An engaging, warm and thought-provoking new novel about a secret that can't be kept under wraps any longer - whatever the consequences.
When Steffie helps her two siblings organise a surprise wedding anniversary party for their parents her only worry is whether they'll be pleased. What she doesn't know is this is the day that her whole world will be turned upside down.
Jenny wants to be able to celebrate her ruby anniversary with the man she loves, but for forty years she has kept a secret. A secret that she can't bear to hide any longer. But is it ever the right time to hurt the people closest to you?
As the entire family gather to toast the happy couple, they're expecting a day to remember. The trouble is, it's not going to be for the reasons they imagined...
A myriad of interwoven plots make us question love, marriage, relationships, loyalty and white lies, with lots of laughs along the way. - Newcastle Herald, Australia
Praise for Sheila's novels:
'O'Flanagan is insightful, witty and full of fun ... this is touching, tense and clever writing that will sell in its droves. Drink it deep like a refreshing glass of sangria and book the next flight to Seville to find your own summer of love - Irish Independent
Make some space in your suitcase - Candis
Really enjoyable... Will keep you guessing right up until the end - Heat
A very warm and touching book ... deserves to be a bestseller - Woman's Way
Romantic and charming, this is a real must-read - Closer
O'Flanagan's lightness of touch and gentle characterisations have produced another fine read; an ideal addition to that summer holiday - Sunday Express
“The trouble with secrets, she thought, is that they start to take over our lives. They take on a life of their own. They change us. They make us change to keep them. And that’s not always a good thing.” My Mother’s Secret is the twentieth novel by Irish author, Sheila O’Flanagan. Roisin, the eldest of the Sheehan siblings, is insisting that they hold a big surprise garden party for the fortieth wedding anniversary of their parents, Jenny and Pascal, at their Wexford home in Aranbeg. Extended family from both sides are invited. Her brother, Davey is bringing his new girlfriend, Camilla, from Copenhagen, and Roisin’s younger sister, Steffie can easily do quite a bit of work: she doesn’t have a husband and three kids to organise, and running her graphic design business from home isn’t a proper job, after all. Roisin likes to maintain tight control over these affairs (someone has to), managing them with something akin to military precision, and even though Steffie doubts that Jenny will be thrilled about the surprise, she and Davey acquiesce: it’s easier to go along than to argue with Roisin. But this time, not everything goes according to plan: cousin Carl, currently “on a break” from Bernice, his girlfriend of eight years, attracts the ire of both his mother and Roisin when he brings Summer, a buxom, young aspiring model with cocktail-making talents; the morning’s clear blue sky begins to fill with ominous black clouds; Bernice, invited before the “break”, decides to take up her invitation; as a lightning strike sets fire to a nearby chestnut tree, Roisin’s daughter, Poppy falls out of the apple tree, requiring a dash through the now-flooded roads to the hospital emergency room. As if that’s not enough, Jenny then drops her bombshell. O’Flanagan gives the reader a believable plot that manages to include extreme weather, a lost engagement ring, a nude model, an apostolic benediction, childhood infatuation, jealousy, resentment, anger, several unplanned pregnancies, a broken arm, more than one big secret, and a twist or two at the end. Her characters are realistic: none is wholly good, and their flaws make them all the more appealing. The exception, perhaps, is Pascal: a more perfect husband is hard to imagine. She gives her characters natural dialogue and some insightful observations: “We all think, Alivia mused, that the older generation lead much duller lives than us, but the truth is that everyone has their own crisis to deal with” This is a novel with humour and heartache and a believable ending. While the astute reader will have Jenny’s first revelation sussed early on, this does not detract from the enjoyment of the journey. Fans will not be disappointed, and newcomers to O’Flanagan’s work will want to seek out her earlier novels. Heart-warming, entertaining and very enjoyable. With thanks to The Reading Room and Hachette for this copy to read and review.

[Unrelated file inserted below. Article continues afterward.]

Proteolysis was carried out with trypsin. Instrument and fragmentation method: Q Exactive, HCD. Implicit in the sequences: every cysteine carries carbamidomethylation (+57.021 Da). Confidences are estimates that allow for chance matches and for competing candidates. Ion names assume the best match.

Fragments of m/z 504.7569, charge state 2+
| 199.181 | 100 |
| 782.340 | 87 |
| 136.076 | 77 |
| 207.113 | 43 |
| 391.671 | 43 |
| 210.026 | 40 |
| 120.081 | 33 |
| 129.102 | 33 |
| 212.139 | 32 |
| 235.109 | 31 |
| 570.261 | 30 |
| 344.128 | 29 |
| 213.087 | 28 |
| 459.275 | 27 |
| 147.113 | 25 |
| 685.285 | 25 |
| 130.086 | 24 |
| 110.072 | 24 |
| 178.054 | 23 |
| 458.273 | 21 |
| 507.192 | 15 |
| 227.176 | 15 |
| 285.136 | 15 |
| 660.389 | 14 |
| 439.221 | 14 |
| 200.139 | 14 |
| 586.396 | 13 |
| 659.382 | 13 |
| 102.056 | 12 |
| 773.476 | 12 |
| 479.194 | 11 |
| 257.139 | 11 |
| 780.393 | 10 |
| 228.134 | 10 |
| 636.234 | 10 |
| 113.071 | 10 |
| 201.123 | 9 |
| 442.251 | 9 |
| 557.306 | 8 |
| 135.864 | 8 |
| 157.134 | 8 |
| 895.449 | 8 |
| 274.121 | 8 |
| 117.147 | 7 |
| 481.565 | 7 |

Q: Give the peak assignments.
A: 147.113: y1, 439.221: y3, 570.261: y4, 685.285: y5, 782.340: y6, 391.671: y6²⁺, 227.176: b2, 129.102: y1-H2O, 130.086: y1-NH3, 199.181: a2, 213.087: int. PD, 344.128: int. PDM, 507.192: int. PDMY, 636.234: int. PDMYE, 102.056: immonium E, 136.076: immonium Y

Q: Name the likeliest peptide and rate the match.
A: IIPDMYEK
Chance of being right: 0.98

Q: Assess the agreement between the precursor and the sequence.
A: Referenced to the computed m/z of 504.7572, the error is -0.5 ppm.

Sheila O'Flanagan is the author of nearly 30 bestselling novels including The Women Who Ran Away, Her Husband's Mistake, The Hideaway, What Happened That Night and The Missing Wife. She lives in Dublin with her husband.